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The tragedy of urban roads: saving cities from choking, calling on citizens to combat climate change.

I. Roads as "Common Goods": The Tragedy of Urban Roads

II. A Tragic and Costly Ride

III. The Underlying Causes of Road Congestion
      A. Americans Drive Too Much Because They Do Not Pay
      B. I Love My Backyard. Let's Sprawl
      C. The Financing Structure of U.S. Transportation Policies
         and Funding: A Public Choice Tale

IV. The Regulatory Toolbox
      A. Price Versus Quantities as Applied to Road Congestion
         1. Efficiency
         2. Equity and Political Economy
      B. A Case-Study Analysis
         1. Price Instruments: Congestion Pricing Schemes
            a. London
            b. Singapore
            c. New York
            d. Milan
         2. Quantity Instruments
            a. Tradable Permits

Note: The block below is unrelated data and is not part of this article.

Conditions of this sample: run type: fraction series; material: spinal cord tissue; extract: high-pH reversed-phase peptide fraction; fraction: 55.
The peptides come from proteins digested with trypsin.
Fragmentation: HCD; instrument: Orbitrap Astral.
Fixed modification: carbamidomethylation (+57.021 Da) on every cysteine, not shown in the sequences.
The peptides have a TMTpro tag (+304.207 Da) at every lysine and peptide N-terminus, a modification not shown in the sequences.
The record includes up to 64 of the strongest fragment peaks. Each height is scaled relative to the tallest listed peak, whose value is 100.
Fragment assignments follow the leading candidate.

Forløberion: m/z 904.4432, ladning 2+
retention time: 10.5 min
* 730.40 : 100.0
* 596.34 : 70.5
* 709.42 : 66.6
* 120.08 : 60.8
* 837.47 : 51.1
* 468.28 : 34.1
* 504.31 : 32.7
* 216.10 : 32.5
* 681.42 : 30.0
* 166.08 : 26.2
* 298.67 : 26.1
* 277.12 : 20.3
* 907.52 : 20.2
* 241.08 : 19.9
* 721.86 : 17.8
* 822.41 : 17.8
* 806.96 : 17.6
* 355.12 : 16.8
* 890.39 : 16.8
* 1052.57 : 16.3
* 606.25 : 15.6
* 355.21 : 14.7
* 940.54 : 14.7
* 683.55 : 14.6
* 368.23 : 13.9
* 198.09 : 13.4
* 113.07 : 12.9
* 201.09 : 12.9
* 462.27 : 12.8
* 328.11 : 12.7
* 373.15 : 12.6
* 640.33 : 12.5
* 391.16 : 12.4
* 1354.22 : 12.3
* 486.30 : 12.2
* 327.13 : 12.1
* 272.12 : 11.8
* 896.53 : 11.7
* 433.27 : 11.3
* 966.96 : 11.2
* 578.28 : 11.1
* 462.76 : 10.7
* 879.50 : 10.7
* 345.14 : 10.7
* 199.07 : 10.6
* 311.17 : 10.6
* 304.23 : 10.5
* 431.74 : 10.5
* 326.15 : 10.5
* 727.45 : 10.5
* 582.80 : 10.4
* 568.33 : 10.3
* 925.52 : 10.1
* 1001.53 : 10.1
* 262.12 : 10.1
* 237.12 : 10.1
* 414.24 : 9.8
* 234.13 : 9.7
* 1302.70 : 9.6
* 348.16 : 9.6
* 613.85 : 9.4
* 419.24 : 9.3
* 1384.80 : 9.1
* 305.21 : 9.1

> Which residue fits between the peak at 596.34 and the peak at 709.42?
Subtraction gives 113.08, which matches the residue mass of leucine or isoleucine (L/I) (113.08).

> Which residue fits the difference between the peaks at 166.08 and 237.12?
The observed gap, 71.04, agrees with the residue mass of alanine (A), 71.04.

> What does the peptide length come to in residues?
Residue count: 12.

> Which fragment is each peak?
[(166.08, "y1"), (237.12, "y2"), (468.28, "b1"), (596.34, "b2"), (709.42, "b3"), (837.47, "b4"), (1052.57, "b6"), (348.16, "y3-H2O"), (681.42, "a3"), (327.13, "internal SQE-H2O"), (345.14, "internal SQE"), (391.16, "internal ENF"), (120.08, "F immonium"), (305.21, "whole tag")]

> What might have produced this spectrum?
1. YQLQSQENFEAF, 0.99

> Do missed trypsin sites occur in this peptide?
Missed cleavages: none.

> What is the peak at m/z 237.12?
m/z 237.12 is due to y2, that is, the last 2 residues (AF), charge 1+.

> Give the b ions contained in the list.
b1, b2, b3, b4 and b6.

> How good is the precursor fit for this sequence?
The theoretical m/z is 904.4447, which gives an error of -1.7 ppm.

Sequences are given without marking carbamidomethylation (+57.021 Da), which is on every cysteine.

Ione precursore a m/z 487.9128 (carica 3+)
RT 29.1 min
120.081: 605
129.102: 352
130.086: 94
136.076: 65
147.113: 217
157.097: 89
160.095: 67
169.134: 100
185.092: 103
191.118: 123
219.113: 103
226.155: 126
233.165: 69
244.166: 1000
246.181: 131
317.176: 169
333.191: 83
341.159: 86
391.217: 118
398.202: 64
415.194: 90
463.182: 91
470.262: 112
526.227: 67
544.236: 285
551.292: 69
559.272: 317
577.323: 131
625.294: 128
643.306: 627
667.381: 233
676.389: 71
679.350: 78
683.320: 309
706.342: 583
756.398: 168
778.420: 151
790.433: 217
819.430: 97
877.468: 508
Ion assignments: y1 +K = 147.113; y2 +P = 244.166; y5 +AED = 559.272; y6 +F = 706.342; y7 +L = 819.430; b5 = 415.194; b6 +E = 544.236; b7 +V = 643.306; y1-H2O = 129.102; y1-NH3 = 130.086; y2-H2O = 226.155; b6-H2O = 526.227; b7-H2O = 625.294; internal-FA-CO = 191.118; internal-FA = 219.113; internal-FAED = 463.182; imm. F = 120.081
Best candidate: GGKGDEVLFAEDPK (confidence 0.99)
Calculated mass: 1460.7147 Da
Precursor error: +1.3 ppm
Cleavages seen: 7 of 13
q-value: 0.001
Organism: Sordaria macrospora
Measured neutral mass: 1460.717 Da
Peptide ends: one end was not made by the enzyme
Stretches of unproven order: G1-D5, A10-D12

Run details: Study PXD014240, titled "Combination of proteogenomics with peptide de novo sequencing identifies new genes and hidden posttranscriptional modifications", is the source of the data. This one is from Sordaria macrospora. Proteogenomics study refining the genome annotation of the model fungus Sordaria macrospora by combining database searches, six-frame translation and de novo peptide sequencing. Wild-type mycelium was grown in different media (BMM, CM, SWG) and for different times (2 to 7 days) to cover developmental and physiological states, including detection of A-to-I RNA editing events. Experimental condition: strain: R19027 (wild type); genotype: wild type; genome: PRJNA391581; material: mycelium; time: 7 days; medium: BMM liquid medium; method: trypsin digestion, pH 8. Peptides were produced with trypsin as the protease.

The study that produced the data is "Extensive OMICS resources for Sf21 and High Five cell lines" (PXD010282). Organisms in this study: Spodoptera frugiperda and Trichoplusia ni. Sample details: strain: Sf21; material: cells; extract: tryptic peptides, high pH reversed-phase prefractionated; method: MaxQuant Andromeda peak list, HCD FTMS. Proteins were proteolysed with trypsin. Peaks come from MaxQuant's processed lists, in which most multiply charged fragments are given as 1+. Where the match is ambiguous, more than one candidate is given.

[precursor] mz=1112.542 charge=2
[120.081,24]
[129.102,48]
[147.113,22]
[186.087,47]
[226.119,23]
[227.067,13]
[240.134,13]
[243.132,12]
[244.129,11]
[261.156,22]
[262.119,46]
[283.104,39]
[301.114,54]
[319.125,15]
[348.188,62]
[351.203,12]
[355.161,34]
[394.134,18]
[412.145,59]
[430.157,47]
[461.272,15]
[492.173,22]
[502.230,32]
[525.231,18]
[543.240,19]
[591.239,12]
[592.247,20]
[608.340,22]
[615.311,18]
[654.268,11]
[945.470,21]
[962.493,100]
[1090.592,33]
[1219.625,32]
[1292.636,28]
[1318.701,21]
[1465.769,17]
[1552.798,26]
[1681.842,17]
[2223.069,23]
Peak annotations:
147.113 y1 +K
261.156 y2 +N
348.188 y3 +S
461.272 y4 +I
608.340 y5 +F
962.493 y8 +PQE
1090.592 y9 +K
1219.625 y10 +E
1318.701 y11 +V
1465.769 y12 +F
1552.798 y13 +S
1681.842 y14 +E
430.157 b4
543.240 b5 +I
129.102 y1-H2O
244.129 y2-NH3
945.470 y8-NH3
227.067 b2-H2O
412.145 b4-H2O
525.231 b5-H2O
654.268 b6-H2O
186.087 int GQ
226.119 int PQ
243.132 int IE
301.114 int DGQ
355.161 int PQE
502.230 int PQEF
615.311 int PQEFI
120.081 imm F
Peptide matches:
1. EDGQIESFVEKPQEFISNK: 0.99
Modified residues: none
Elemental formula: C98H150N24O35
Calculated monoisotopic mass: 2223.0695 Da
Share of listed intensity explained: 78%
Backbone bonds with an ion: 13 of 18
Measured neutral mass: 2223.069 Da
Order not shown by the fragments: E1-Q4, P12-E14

i. Singapore Vehicle Ownership Quota Scheme
               ii. Rome Driving Permits Scheme
            b. Tradable Mobility Credits
               i. Car Cash-Out Programs in the United States
               ii. Genoa

V. Law, Economics and the Policy of Urban Congestion
      A. Land Use Tools
      B. Public Transportation Policies
      C. The E.U. Integrated Approach



Streets and plazas are, by definition, public space. Public space is a locus of meeting, both physical and virtual, of individual interests that were formed within private spaces.